Imprimer

Société des Missions Africaines – Province d’Irlande

FEGAN William né le 21 septembre 1896 à Tullynacrel Cross
dans le diocèse de Down & Connor, Irlande
membre de la SMA le 8 juillet 1925
prêtre le 9 juin 1929
décédé le 27 mars 1972

1929-1967 missionnaire dans le diocèse de Benin City, Nigeria
1967-1972 malade

décédé à Cork, Irlande, le 27 mars 1972,
à l’âge de 75 ans

Father William FEGAN (1896 - 1972)

William Fegan was born at Tullynacrel Cross, Co Down, in the diocese of Down and Connor, on 21 September 1896. He died in the Bon Secours hospital, Cork, on 27 March 1972.

William (Bill) was a carpenter from Crossgar, Co Down. He came to the Society's apostolic school, at Ballinafad, Co Mayo, in 1919 and in the following year went to St. Joseph's college, Wilton, Cork, to complete his secondary education. Three years later, in September 1923, Bill entered the novitiate and house of philosophy, at Kilcolgan, Co Galway. He began his theological training in St. Joseph's major seminary, Blackrock Road, Cork in 1925, and after the transfer of the seminary to Dromantine, Co Down in 1926, he went nearer home to complete his course. Bill was received into the Society on 8 July 1925 and was ordained a priest by Bishop Edward Mulhern of Dromore diocese, at St. Colman's cathedral, Newry, along with fourteen of his classmates, on 9 June 1929.

Appointed to Africa, Bill served for almost forty years in a territory which was then the vast vicariate of Western Nigeria and which today is divided into the archdiocese of Benin City and the dioceses of Lokoja, Warri and Issele-Uku. His practical skills were invaluable to the vicariate which at that time was rapidly extending its network of schools and churches. Bill had been recruited to the Society by Maurice Slattery (Provincial and Superior General), who had seen him at work and believed he could make a unique contribution to the missions. His judgement was well-placed. Bill worked in most of the central stations of the vicariate. On his arrival in Africa he was stationed at Asaba, the headquarters of the jurisdiction and seat of the vicar apostolic, Bishop Thomas Broderick. Eugene Strub from Alsace was mission superior, and the other priest in Asaba mission was Paul Emecete, Nigeria's first Catholic priest, ordained by Bishop Broderick in 1920. Bill was placed in charge with the mission's financial management. In 1933 Bill was appointed superior of Onitsha-Olona district (an area running to the river Niger north of Asaba).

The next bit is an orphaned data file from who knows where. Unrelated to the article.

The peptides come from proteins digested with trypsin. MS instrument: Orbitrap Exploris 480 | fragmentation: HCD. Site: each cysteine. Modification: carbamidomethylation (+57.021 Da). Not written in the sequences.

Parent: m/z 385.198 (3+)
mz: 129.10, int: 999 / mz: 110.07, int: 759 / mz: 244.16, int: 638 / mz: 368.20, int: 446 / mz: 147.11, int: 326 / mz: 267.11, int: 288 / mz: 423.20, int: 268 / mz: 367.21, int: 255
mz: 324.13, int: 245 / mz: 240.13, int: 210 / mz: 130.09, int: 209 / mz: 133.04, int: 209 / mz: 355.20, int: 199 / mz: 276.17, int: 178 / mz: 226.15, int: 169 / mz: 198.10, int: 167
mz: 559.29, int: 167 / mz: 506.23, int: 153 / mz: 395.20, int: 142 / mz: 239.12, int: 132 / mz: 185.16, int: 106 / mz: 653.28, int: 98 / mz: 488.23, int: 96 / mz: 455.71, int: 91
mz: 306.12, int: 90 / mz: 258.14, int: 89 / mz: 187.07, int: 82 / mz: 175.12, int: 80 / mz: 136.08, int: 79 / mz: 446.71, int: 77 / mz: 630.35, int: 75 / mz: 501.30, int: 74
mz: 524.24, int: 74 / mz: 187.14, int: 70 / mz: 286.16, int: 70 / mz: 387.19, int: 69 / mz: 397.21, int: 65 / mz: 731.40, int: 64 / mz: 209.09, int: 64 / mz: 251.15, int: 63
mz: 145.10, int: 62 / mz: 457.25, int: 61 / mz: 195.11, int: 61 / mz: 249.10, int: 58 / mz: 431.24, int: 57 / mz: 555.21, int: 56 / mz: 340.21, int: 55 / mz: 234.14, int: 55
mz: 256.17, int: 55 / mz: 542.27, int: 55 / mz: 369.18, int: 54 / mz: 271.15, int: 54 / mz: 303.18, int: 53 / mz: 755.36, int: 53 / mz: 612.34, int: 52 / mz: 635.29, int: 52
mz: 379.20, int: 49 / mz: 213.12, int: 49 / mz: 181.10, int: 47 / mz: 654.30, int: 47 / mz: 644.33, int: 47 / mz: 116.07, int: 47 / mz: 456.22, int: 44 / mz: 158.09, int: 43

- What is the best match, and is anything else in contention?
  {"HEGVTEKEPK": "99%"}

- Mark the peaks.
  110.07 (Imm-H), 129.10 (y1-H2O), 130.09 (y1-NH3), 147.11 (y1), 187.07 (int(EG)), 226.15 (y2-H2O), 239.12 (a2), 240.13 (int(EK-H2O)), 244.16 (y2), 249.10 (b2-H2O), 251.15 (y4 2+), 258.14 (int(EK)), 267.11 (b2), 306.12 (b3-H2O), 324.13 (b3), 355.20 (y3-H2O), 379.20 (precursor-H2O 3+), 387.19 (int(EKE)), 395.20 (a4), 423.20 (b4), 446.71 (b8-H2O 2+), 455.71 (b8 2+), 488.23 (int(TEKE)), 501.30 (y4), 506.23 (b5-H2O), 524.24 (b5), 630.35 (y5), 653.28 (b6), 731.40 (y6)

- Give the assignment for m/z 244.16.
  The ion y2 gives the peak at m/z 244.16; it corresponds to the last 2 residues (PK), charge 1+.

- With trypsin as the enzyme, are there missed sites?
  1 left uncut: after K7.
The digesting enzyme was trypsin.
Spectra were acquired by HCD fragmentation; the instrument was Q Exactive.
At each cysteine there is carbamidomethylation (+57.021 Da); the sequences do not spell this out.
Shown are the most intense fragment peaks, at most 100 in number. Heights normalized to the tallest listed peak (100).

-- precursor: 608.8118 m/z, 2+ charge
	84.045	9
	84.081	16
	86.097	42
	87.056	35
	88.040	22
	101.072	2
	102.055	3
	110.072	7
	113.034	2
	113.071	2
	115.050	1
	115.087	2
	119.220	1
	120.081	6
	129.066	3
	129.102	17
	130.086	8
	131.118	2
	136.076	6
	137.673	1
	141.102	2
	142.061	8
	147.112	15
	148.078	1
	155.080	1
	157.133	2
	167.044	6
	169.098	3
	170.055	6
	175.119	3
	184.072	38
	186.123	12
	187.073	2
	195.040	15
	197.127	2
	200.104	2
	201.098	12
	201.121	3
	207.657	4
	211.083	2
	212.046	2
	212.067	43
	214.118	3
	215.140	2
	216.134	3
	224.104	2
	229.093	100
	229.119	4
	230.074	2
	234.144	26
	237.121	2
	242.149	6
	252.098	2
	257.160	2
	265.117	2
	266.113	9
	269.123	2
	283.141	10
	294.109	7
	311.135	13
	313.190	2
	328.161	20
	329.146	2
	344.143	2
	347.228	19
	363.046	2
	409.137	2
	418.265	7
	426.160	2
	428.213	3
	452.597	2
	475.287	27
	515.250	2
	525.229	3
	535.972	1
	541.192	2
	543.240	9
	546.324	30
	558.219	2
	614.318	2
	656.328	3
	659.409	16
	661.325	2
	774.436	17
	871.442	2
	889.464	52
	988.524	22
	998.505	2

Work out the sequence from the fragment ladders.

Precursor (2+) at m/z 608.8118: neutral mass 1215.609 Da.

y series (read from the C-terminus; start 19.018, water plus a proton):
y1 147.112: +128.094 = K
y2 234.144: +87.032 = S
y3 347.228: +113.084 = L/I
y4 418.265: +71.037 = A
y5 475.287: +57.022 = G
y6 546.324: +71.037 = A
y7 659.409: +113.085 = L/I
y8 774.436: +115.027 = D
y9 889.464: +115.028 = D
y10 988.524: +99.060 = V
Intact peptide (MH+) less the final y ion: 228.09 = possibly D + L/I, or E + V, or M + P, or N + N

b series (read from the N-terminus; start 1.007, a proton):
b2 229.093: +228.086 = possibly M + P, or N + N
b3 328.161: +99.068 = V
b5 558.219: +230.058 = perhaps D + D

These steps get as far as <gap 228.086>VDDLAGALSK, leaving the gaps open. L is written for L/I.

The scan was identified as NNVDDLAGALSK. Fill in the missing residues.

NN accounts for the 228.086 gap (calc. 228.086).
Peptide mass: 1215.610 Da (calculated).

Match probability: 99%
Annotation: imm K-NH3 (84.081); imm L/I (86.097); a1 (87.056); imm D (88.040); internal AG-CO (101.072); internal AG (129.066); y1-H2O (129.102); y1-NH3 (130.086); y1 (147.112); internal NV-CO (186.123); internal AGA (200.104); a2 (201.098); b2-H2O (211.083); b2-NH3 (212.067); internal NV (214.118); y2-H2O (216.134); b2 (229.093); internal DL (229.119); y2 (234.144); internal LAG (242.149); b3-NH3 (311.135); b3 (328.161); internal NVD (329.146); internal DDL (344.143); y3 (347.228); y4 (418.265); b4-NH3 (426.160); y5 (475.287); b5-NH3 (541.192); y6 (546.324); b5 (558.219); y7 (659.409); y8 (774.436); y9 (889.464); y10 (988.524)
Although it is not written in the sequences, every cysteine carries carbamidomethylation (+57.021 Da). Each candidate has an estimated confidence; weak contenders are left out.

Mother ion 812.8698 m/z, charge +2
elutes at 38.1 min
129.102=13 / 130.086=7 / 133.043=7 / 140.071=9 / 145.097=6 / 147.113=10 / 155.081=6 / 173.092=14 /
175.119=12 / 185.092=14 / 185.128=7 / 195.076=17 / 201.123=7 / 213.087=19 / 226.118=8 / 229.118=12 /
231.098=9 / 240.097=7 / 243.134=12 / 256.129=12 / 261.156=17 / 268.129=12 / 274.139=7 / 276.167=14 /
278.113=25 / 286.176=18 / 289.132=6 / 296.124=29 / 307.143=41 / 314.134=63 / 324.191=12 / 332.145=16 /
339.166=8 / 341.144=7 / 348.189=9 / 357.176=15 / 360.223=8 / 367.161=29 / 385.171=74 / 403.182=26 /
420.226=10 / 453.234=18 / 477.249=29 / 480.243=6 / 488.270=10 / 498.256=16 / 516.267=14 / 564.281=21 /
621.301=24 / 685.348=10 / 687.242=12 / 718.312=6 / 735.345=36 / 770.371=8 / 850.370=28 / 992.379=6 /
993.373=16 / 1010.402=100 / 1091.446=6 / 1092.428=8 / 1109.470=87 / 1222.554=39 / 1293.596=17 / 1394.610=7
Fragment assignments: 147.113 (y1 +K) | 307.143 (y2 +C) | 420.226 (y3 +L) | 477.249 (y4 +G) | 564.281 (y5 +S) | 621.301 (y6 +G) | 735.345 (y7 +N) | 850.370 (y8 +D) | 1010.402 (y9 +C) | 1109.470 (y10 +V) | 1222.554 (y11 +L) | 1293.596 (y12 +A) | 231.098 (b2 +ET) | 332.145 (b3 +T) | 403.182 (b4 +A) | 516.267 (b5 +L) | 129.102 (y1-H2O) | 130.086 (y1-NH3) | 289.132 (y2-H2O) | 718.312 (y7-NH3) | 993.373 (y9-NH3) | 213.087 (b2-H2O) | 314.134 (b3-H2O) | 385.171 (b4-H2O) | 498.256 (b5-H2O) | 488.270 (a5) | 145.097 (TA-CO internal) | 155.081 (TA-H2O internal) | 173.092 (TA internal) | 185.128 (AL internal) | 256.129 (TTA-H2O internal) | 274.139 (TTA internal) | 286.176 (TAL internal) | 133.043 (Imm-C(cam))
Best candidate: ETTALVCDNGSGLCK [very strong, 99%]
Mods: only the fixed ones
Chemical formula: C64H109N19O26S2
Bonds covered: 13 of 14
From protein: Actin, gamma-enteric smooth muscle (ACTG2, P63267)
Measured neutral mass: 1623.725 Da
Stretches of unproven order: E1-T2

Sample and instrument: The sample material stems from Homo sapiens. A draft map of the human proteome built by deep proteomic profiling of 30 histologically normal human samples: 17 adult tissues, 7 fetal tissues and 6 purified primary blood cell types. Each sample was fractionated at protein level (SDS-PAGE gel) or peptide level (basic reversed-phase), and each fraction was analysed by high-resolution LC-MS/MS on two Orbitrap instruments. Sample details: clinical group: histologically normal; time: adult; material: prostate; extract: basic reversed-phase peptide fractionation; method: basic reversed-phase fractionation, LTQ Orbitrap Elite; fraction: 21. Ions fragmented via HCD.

The principal station of Onitsha-Olona had been founded in 1906 and when Bill took charge there were some 1,200 Catholic members and 400 catechumens, located there and in 12 secondary stations. Two of these 'outstations', Ezi and Illah predated Onitsha-Olona, being founded in 1898 and 1894 respectively, during a period when there was much political unrest in the Asaba hinterland. Bill went on his first home leave in October 1934, returning to his mission a year later. Bishop Leo Taylor, who had succeeded Bishop Broderick in 1934, posted him to Holy Cross mission, Benin city, where he spent two years. This mission was comparatively recent, having been founded in 1928. In 1938 it was to become headquarters of the vicariate and also the location of the major inter-vicarial seminary which was also transferred from Asaba. From May 1937 he was stationed at Ashaka. Bill went to Ireland on leave in 1940. He succeeded in getting a sea passage back to Nigeria in November 1941.

Bill was to spend 25 further years in Nigeria, in the course of six tours of duty, serving for all of that time under Bishop Patrick J. Kelly who succeeded Bishop Taylor in 1939. During these years he is associated not only with many of the older established stations, such as Asaba (1888), Ogwashi-Uku, Sapele, Ubiaja and Uromi, but also with more recent residential stations, including Irrua, Ashaka, Ughelli, Okpara and Ubuluku (formerly an outstation of Ogwashi-Uku). Much of his work involved the construction of schools, hospitals and other mission plant, and that is why he had such a variety of placements. Among his major contributions in this regard was St. Patrick's college, Asaba, the first secondary college in the vicariate, opened in 1943, Annunciation secondary college for boys, Irrua, and St. Mary's hospital, Ogwashi-Uku (run by the O.L.A. Sisters). But there were also numerous churches, mission houses and elementary schools. The results of his labours are to be still seen today throughout the jurisdiction. Bill also had a reputation as a mechanic, with a capacity to keep old cars on the road and to repair and maintain every variety of machinery. His deepest interests, however, were pastoral, and each weekend, after a full week building, he would visit outstations. He was invalided home in 1967 and spent his last years in Cork.

He is buried in Wilton cemetery.